Physically, Joe will forever bear the scars of his years of substance abuse, in the form of chronic health problems ranging from intestinal ulcers to sleeplessness. But emotionally, he’s made peace with his past and said “so long” to his harmful habits.

He has no desire to return to his old addictions, he says, as they’ve been completely replaced by one big new addiction — hope.

“I’m still an addict now, but here’s the deal: I’m addicted to dealing hope,” he jokes. “I’m a hope dealer. I deal in large and small quantities… I also deal hugs.”

MORE ABOUT ADDICTION

What is it?

Addiction is the repeated involvement with a substance or activity, despite the substantial harm it causes, because of some sort of pleasure or value it creates for the person.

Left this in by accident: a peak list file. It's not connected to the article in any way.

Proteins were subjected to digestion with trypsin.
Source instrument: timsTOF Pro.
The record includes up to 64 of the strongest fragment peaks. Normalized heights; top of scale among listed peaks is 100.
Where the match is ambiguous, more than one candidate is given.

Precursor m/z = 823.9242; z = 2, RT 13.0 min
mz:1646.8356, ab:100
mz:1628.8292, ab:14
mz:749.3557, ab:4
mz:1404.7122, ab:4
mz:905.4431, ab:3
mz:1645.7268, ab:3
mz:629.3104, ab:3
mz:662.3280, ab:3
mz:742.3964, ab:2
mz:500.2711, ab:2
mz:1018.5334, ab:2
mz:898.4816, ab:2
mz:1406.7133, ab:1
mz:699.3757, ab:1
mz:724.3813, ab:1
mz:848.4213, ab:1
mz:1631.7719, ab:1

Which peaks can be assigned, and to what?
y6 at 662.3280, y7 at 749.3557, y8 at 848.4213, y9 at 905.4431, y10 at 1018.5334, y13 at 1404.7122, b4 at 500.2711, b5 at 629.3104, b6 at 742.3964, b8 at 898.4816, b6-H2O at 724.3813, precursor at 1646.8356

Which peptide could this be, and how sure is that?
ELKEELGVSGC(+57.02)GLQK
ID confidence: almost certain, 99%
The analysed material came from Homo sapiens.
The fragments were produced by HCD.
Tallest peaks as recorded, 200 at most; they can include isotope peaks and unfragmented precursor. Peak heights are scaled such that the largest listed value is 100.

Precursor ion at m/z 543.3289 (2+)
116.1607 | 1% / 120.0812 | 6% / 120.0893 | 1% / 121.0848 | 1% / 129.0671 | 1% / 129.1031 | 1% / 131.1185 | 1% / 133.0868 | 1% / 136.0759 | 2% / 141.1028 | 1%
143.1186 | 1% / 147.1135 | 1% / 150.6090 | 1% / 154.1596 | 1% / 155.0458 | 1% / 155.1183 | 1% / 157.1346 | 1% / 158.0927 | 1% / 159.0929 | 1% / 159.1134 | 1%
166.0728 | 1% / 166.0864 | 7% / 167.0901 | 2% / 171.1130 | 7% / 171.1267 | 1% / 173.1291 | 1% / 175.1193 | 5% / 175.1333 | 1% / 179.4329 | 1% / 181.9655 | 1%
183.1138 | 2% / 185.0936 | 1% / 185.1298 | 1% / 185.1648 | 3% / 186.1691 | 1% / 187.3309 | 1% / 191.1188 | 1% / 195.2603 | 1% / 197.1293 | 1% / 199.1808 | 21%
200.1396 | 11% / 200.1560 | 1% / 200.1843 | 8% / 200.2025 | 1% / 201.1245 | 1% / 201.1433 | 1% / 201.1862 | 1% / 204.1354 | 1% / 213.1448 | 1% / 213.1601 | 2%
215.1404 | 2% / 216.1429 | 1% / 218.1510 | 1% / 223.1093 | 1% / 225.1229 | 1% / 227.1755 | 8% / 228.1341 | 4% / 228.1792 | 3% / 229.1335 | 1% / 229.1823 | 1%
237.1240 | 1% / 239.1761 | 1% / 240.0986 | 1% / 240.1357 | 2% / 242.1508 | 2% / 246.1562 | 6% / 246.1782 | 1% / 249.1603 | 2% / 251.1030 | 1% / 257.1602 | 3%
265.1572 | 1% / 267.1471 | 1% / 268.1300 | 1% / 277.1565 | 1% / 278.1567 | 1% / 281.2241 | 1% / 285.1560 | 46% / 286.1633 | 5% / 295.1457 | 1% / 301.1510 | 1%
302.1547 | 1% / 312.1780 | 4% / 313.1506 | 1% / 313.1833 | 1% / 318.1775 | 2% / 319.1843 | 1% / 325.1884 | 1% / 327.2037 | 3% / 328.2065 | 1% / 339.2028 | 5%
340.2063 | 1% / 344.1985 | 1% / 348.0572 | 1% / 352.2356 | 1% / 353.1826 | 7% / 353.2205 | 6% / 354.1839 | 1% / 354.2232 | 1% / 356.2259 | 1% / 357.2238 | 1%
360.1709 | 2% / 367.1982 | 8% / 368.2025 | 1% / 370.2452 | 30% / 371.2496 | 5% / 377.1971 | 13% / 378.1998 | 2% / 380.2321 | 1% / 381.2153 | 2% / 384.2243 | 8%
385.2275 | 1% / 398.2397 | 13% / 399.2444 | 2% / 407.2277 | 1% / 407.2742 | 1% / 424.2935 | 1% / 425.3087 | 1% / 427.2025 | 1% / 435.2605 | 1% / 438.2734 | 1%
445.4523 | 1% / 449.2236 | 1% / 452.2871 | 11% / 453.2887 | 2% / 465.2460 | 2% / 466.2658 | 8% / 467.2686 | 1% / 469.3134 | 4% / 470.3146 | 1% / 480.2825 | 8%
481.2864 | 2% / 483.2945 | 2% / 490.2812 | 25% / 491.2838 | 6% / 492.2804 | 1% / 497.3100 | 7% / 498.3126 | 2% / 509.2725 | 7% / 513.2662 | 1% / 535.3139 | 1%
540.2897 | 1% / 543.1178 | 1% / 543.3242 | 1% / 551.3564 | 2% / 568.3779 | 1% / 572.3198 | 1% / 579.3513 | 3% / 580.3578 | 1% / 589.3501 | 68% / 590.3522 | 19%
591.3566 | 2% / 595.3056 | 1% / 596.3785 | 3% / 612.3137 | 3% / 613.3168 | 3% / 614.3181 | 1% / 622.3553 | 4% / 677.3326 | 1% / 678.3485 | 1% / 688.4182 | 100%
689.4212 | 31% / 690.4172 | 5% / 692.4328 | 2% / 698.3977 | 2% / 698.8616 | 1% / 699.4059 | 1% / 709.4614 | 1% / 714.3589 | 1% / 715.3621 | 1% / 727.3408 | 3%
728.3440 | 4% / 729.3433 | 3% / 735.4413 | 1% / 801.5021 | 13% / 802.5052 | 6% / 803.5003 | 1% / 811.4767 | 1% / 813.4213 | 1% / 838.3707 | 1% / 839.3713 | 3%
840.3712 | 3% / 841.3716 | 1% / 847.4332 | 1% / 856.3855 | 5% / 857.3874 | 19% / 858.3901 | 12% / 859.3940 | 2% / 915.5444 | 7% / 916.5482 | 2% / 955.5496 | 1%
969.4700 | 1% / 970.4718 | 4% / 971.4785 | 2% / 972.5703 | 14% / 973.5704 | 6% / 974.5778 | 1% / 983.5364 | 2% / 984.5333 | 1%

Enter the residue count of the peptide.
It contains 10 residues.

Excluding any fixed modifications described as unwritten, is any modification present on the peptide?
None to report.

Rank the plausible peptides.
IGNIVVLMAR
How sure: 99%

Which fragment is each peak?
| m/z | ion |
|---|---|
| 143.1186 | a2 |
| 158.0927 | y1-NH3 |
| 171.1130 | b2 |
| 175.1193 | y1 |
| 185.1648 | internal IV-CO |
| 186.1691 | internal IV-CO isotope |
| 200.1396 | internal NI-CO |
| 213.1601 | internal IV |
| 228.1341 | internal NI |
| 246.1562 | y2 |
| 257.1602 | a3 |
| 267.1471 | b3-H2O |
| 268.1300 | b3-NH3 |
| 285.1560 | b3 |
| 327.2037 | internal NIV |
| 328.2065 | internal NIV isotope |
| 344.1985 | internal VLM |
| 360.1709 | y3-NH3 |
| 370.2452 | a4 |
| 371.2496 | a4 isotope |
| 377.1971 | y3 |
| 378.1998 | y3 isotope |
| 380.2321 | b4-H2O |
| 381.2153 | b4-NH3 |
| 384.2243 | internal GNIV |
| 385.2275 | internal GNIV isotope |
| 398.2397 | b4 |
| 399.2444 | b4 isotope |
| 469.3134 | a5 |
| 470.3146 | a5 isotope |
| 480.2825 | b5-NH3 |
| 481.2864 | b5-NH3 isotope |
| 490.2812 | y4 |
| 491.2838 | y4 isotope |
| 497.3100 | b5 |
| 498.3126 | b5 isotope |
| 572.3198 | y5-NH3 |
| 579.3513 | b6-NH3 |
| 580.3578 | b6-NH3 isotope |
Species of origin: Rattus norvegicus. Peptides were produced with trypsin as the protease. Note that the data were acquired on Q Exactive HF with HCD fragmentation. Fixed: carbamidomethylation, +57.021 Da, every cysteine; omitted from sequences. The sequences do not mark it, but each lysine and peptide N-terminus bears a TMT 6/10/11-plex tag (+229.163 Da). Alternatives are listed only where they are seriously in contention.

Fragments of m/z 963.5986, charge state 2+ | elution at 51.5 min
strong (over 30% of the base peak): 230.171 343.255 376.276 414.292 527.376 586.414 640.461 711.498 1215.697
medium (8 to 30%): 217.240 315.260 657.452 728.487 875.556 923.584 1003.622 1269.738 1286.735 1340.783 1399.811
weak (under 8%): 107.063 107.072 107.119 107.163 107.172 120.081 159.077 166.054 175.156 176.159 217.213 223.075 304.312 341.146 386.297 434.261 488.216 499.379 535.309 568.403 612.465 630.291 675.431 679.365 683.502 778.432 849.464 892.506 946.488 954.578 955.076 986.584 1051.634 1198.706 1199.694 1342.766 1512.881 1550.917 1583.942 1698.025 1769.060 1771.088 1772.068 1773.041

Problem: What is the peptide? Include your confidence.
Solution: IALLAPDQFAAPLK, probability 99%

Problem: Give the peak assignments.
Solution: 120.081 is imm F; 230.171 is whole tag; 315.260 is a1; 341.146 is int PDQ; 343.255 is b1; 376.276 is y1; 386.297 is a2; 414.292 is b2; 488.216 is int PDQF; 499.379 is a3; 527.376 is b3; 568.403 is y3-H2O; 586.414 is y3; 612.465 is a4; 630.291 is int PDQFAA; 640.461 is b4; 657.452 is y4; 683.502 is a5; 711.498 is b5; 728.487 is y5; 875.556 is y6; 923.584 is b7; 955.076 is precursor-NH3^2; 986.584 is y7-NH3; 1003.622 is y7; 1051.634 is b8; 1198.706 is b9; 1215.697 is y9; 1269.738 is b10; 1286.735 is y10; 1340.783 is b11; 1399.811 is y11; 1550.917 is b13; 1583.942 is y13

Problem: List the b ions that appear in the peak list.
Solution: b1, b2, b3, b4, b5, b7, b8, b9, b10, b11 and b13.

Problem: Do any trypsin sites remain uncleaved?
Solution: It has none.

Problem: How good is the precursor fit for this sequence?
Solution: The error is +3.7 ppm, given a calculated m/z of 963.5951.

JoAnne Riegert, of White Earth Mental Health, says in the “Inside Out” video on addiction that, “Substance abuse is considered a mental illness… just like depression, anxiety, post-traumatic stress disorder... It is labeled as such.”

People can be addicted to everything from drugs and alcohol to sex and food, with levels of addiction ranging from mild to severe. Often, addiction goes hand-in-hand with other mental illnesses, like depression or anxiety.

“There’s really a connectedness between mental illness and substance abuse for many people,” says Riegert. “They often have what we call in mental health a ‘dual diagnosis’ — substance use and mental illness that work collectively together. Oftentimes, they are very interrelated.”

How common is it?

40 million Americans ages 12 and older — or more than one in seven people — abuse or are addicted to nicotine, alcohol or other drugs. That’s more than the number of Americans with heart conditions, diabetes or cancer.